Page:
Realtor Tips

I tried to charge less commission but sellers wouldn't go for it.

Commission as found in the dictionary

“Real Estate Commission Reform.”  That was the name of the program I created back in 2011 that would disrupt the way real estate agents charge their seller clients to list their home.  I was offering full service represenation complete with a home staging consultation, interactive floorpans, custom website, professional photos and everything else you get with a full-service agent for $4500 or 3%, whichever was less (this did not include the additional 3% that would be offered to the buyer’s broker).

Essentially, I was putting a cap on the total commission I charged to list a home.  If  your home sold for $500,000, as your listing agent I would receive $4500.  A $200,000 sale would still pay me $4500 but a $100,000 sale would only pay me 3% which is $3000.  

My sales pitch was simple.  "I do the same amount of work for a $150,000 home that I do for a $300,000 home.  So why should you, Mr. and Mrs. Seller, be forced to pay more simply because you’ve worked hard enough in your lives to afford a nicer home?”  

Whether or not most agents want to admit it, we don’t vary the listing and marketing process much for homes that sell in the middle of the market.  For total dumps, we generally reduce our services (no open houses or 3D Tours) and for luxury listings, we should be spending more money to reach high end buyers.  But for the 80% of homes that sell in the middle, we tend to offer the same set of services across the board. 

Real Estate Commission Reform (RECR) was modeled after the stereotypical political ad.  I shot a series of videos in multiple locations explaining why change is needed in real estate.  How great my systems are for selling homes and how improvements in technology has made it easier for an agent to handle more business at one time, which is why I can afford to charge less.

I put about $10,000 into a branding, a custom website, beautifully produced DVDs with a trifold case (not sure what I was thinking, I guess I DVDs were more popular back then) and mail blasted Expireds and FSBOs with my message. Then, I sat next to my phone and expected to get crazy busy.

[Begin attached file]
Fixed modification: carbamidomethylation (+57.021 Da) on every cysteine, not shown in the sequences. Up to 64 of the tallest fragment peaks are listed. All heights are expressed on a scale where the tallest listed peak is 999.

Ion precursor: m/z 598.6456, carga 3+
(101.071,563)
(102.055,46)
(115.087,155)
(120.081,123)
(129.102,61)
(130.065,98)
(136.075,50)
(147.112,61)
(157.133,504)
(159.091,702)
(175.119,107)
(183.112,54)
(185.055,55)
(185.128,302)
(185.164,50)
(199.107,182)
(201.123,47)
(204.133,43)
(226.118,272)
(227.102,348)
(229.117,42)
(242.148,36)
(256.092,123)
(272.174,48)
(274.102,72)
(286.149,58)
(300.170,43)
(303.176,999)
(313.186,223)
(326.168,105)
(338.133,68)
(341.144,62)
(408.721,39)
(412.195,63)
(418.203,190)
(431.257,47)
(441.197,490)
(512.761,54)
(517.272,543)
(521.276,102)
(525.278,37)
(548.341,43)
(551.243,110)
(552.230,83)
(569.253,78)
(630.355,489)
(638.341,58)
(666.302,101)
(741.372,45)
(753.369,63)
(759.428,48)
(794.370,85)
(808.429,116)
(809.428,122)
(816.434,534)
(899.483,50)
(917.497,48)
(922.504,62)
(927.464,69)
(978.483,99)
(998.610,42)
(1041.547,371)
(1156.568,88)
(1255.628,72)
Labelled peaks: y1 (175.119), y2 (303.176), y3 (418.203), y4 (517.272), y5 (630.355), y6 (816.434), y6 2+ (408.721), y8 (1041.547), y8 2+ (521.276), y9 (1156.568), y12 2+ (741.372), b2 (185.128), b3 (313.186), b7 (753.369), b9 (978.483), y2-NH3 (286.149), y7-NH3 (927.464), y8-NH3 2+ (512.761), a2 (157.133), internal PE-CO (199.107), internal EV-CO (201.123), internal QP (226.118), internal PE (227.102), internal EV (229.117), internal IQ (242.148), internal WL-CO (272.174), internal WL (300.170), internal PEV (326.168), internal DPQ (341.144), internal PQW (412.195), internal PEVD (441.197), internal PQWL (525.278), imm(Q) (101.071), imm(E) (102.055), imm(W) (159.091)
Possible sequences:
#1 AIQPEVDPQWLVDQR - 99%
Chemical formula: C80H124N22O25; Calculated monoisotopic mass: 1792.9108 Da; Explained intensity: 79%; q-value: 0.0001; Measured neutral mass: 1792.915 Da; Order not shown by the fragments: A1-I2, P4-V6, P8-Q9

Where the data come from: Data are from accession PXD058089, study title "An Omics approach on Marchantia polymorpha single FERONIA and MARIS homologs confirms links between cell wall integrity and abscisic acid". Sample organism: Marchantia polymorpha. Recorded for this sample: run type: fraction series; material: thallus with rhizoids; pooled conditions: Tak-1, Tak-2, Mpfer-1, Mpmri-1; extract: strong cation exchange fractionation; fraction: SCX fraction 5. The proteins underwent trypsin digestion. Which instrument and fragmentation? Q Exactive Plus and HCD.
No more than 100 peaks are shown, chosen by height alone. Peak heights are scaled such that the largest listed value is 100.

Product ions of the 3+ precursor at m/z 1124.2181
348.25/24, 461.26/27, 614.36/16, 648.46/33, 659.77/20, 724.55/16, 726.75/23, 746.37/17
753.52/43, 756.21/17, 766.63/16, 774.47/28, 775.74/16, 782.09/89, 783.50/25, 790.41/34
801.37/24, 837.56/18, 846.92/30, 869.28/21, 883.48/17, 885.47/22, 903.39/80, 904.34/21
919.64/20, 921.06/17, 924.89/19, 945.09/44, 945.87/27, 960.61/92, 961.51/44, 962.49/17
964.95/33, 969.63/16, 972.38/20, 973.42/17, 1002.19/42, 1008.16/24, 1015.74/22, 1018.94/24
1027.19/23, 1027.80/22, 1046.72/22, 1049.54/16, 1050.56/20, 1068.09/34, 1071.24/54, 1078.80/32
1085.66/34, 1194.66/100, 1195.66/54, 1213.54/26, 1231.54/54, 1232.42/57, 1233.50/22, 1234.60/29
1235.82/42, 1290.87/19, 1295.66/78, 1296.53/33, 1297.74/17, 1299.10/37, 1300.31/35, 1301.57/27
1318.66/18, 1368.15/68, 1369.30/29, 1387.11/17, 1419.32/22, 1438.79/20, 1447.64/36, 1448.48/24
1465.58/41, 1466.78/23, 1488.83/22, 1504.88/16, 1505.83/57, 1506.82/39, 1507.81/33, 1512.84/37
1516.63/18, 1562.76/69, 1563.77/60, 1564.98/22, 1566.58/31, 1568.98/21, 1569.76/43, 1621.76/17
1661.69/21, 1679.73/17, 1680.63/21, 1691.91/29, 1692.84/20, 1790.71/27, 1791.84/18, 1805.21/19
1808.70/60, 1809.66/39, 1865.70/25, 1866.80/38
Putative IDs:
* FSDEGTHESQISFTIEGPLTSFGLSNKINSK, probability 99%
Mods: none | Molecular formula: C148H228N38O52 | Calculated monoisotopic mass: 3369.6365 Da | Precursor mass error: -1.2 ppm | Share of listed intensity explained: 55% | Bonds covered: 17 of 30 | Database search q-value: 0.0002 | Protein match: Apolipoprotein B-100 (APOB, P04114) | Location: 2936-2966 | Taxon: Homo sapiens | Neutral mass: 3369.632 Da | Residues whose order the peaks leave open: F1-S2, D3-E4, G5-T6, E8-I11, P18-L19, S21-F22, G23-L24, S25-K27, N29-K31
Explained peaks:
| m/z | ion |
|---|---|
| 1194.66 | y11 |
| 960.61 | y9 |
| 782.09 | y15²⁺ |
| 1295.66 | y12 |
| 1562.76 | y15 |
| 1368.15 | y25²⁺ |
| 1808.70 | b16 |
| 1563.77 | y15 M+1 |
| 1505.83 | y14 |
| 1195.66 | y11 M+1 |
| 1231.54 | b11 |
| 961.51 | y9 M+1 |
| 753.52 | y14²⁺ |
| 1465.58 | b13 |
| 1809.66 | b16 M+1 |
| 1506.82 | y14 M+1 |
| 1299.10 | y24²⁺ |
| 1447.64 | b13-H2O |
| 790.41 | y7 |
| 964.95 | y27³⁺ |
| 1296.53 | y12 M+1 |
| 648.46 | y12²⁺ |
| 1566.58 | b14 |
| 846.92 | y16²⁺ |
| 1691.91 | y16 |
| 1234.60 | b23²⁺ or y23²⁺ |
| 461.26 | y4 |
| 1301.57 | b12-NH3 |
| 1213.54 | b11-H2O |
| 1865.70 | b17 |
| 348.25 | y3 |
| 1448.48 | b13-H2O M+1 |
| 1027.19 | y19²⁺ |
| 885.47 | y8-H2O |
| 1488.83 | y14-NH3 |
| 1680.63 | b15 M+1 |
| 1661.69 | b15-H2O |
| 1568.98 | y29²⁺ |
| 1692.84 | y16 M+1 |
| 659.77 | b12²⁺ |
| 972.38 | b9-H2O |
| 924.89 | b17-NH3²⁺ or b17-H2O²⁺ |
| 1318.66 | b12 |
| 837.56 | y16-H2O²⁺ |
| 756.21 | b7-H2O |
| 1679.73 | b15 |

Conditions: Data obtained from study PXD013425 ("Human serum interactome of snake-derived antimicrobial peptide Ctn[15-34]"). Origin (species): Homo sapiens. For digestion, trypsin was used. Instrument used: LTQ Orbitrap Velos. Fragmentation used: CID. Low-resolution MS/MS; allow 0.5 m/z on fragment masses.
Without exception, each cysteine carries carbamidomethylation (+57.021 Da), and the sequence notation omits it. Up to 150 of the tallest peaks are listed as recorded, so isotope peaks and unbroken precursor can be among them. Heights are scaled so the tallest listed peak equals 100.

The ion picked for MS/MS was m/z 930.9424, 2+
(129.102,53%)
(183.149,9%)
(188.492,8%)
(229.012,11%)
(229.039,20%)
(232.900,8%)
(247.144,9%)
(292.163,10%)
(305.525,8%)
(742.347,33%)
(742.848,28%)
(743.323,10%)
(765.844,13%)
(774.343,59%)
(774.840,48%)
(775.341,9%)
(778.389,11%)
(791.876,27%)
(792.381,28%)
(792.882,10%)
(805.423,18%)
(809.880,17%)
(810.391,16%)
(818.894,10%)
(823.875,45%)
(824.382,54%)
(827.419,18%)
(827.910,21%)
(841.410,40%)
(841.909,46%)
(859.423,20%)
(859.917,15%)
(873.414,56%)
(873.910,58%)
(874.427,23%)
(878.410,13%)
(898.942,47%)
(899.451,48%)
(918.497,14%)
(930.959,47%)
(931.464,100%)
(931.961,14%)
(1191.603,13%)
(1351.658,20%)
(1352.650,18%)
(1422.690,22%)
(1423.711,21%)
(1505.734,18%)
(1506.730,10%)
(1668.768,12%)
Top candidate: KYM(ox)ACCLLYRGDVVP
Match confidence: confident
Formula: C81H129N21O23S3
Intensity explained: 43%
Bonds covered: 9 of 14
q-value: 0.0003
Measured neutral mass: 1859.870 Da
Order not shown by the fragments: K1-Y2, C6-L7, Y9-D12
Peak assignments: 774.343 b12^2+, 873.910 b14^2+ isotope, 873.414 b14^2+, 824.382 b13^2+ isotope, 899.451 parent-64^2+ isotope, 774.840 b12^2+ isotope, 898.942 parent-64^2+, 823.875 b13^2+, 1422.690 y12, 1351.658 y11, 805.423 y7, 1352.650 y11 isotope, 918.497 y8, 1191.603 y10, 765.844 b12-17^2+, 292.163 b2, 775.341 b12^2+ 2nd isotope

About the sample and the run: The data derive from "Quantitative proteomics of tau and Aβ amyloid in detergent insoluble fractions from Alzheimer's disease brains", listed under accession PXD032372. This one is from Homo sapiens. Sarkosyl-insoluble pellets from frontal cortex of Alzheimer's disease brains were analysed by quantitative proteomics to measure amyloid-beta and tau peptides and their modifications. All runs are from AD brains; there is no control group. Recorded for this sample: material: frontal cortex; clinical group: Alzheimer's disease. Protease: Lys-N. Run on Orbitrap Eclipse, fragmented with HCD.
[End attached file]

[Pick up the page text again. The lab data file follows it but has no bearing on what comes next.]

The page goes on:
But nothing happened.  

I started sending out additional followup letters and posting my video links to local websites and on social media but still saw little interest.  After a couple weeks, I finally was able to generate a few listing appointments through sheer effort and persistence.  I knew that as soon as I shared RECR in person, the seller would instantly see the benefit and list with me on the spot.  

I remember my first RECR listing appointment like it was yesterday.  We toured his $750,000 house, I asked insightful questions, we talked about the Bengals, I acted like I wasn’t bothered by his dog humping my leg, the usual.  We talked through the market, my impressive sales statistics and my strategy to sell his home.  Things were moving along great.  Then I ended my presentation with a bombshell - my compensation was only $4500!  

His response, "so what’s the catch?"

This line was the same line I got on the next 3 appointments. Things got awkward each time I revealed the significant savings they would receive.  Instead of creating excitement, I created confusion.  Every seller felt the need to do additional research on me and my brokerage because in their mind, there was definitely a catch. 

I was working with a real estate coach who asked me a very important question that made me completely rethink my strategy.  He said “There are plenty of agents charging a full 6% commission rate and plenty of sellers happy to pay it. Why not just be a better agent and charge more?" 

At first I argued. I had already invested a lot of time, money and brainpower into RECR and it seemed like too good of an idea not to work.  But I decided to take his advice and I removed all mention of RECR and the $4500 commission rate from my listing presentation.  Fast forward to my next listing appointment where we talked through the market, my impressive sales statistics and my strategy to sell their home.  When asked about my commission rate, I stated “6%.”  Listing signed that day. 

New companies are popping up all the time with interesting pricing and marketing strategies that threaten the traditional way Realtors do business.  And although most of these companies can’t even show real traction in their local market, the Real Estate Establishment is quick to pounce and tear them apart for being different.

But we need these companies to try new things and more importantly, to fail.  It reinforces that the traditional way of representing a buyer or seller through a transaction is what the general public wants and is willing to pay for. I tried to disrupt an industry that had no real interest in being disrupted and learned my lesson. Sometimes it’s better to outperform the competition rather than to simply be different.    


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